"This little boy (star Ellar Coltrane) could've decided, after seven years, that he wanted to walk away", she says. In Hollywood, a move such as this is possible as actors cannot be tied to a contract for more than seven years.

So "even though it was a small budget movie - US$2.8 million - it was a big investment to make with no safety net".

She also praises Boyhood director Richard Linklater for wanting "to make a movie about everyday people, people we don't usually see in movies".

"Richard Linklater loves human beings. He wanted to make an autobiographical story not just of his own childhood as a boy growing up through his perspective, but also by that point, he had become a parent.

"And even though he judged his mum and his dad growing up, at that point that he was an adult and a parent, he realised how hard it was for his mum, how hard it was for his dad, how much they'd grown as people. And he wanted to show that whole picture," she says.

Arquette and other honourees used their time on stage and in the press room afterwards to speak about issues that mattered to them, ranging from government online surveillance to women's rights and equal pay.

Laura Poitras, who directed Best Documentary Feature winner Citizenfour, about National Security Agency whistleblower Edward Snowden, says "we should be concerned for democracy" because of the state surveillance of citizens explored in her film.

The film's producer Dirk Wilutzky adds: "I feel what we have done is meaningful and important and I think it's wonderful this has been awarded an Oscar."

Expanding on her widely praised speech about fighting for women's rights and equal pay in the United States, Arquette says: "It is time for women. Equal means equal. And the truth is, the older women get, the less money they make.

"And it's inexcusable that we go around the world and we talk about equal rights for women in other countries and we don't... have equal rights for women in America and we don't, because when they wrote the Constitution, they didn't intend it for women.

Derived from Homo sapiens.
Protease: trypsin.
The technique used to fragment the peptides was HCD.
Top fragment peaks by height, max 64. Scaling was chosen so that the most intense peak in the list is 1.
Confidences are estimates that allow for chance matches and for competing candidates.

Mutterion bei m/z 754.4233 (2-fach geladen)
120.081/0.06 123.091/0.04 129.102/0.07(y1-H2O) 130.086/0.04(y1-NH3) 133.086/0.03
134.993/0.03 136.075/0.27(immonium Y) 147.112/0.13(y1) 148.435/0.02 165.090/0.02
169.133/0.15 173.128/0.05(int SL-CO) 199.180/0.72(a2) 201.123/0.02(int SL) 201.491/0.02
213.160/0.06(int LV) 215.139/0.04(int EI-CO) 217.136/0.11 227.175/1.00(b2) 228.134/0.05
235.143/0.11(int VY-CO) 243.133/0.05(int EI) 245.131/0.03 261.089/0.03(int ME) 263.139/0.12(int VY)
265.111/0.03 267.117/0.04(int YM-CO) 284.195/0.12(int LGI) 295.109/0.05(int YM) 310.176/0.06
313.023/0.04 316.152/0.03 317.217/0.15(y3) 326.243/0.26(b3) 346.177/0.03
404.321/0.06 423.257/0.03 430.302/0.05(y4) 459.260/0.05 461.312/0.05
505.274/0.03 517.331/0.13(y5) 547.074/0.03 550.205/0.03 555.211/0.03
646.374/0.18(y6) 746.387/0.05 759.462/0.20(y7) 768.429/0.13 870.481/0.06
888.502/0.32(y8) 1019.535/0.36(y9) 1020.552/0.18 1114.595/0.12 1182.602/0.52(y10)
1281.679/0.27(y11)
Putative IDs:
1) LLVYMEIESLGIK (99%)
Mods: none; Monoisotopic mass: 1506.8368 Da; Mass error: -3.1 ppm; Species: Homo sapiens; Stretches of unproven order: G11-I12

"So, the truth is, even though we sort of feel like we have equal rights in America, right under the surface, there are huge issues that are applied that really do affect women.

"And it's time for all the women in America and all the men that love women, and all the gay people, and all the people of colour that we've all fought for to fight for us now."

Best Director, Best Picture and Best Original Screenplay winner Alejandro Gonzalez Inarritu lightened the mood when he came offstage, though, leaving reporters in stitches with his colourful turns of phrase.

The director, who won for Birdman, says he had had to let go of fear to see his artistic vision for the film about an ageing actor, which simulates one long take.

"I haven't figured out why I did what I did in this film, why I took those chances. I think it's (letting go of) fear. Fear is the condom of life, it doesn't allow you to enjoy things. So I did it without fear and this is the result. It was real, it was making love for sure."

But he, too, notes that it had been a long road to get this artsy film made and financed, and that while he does not blame those who did not want to finance it because "everything sounded so risky", there is a distinctly "horrible corporate mentality in filming right now".

He and others strike a hopeful note when asked if the Oscar success of serious adult dramas such as Birdman and Still Alice might change a movie industry now dominated by superhero action movies. Best Actress Moore says: "I hope it does. I think there is an audience for these movies - I go to the movies because I like to see complicated, interesting movies about people and relationships."